A Sense of Communitygreenspun.com : LUSENET : Friday Friends : One Thread
Over the past few weeks, a number of us have been exchanging e-mail about the meaning of community--especially with respect to Sunnyhill. I'd like to start a thread in which we collect notions about what fosters and what breaks down a sense of community. I'll start.
Learning something about an individual that opens a topic for discussion helps build community. So I like introductions that go beyond name, place, family, and job. Tell me three or four unusual bits of information about a person and I probably have a new friend.
-- Karen Bush (firstname.lastname@example.org), January 14, 1999
Sitting in rows facing forward does not foster it either. There is very little conversation afterwards. I used to roam the coffee hour, looking for people to talk to. They are not there. Social situations in which we can sit face to face, with activities to foster knowing these common "hooks" - that's what we need! There will be a get acquainted party next week. For who? newbies, and board members. And maybe one or two others. We need something similar for everybody! The Friday Friends do not have that problem. We sit in a circle and we share our thoughts openly. We get to know eachother better with each meeting. Too bad Sunnyhill can't take a hint from us!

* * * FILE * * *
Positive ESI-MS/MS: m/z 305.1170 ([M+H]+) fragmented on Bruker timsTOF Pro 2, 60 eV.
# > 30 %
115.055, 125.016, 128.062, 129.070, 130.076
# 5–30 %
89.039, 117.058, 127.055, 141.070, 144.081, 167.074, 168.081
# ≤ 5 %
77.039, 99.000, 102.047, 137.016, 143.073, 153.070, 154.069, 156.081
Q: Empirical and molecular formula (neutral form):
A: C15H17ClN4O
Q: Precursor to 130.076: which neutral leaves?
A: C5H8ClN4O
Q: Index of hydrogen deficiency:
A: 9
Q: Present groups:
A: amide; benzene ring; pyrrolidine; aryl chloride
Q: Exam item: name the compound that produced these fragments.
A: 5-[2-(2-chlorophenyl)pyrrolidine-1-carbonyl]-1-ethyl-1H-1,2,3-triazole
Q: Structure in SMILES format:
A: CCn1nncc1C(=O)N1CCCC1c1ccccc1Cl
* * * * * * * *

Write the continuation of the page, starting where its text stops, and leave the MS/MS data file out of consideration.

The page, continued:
-- tippi comden (email@example.com), January 15, 1999.
A community implies common interests. Our community has no hierarchy of importance or rank, we are without a "leader". We do have a guiding influence: encouraging the spititual/mental growth and enjoyment of one another.
-- ken Wagner (firstname.lastname@example.org), January 16, 1999.
I think building a community takes more than just sharing experiences. Seems to me it also needs occasions to reminisce ... to share *memories* and *stories* about those shared experiences. To create an oral tradition, if you will. Generally, such occasions have in the past been social events, where people from the community tell tales about their adventures together. I gather that the Sunnyhill community doesn't get together much any more, except to raise money. Maybe a monthly Campfire Evening on the patio would work!
-- Carl Arendt (email@example.com), January 17, 1999.
For a sense of community to exist in a person, one must have common interests with the others. For an individual to feel he/she must change the group or its orientation is more of a job than a social exchange. Friday Friends presents no challange or battleground for personal accomplishment which attitude unfortunately seems to motivate an ever increasing number of people younger than myself. This perhaps why I speak so disparagingly about the overwhelming influence that competitive sports exerts on our general society. I feel welcome and what I have to offer is appreciated by FF. Whereas, myself and others I have seen at Sunnyhill are expected to be there to serve the agenda of those in control. I don't appreciate being "used". The experinces of others, shared to enrich those listening (not to brag) does build community and FF does that effectively.
-- Ken Wagner (firstname.lastname@example.org), January 18, 1999.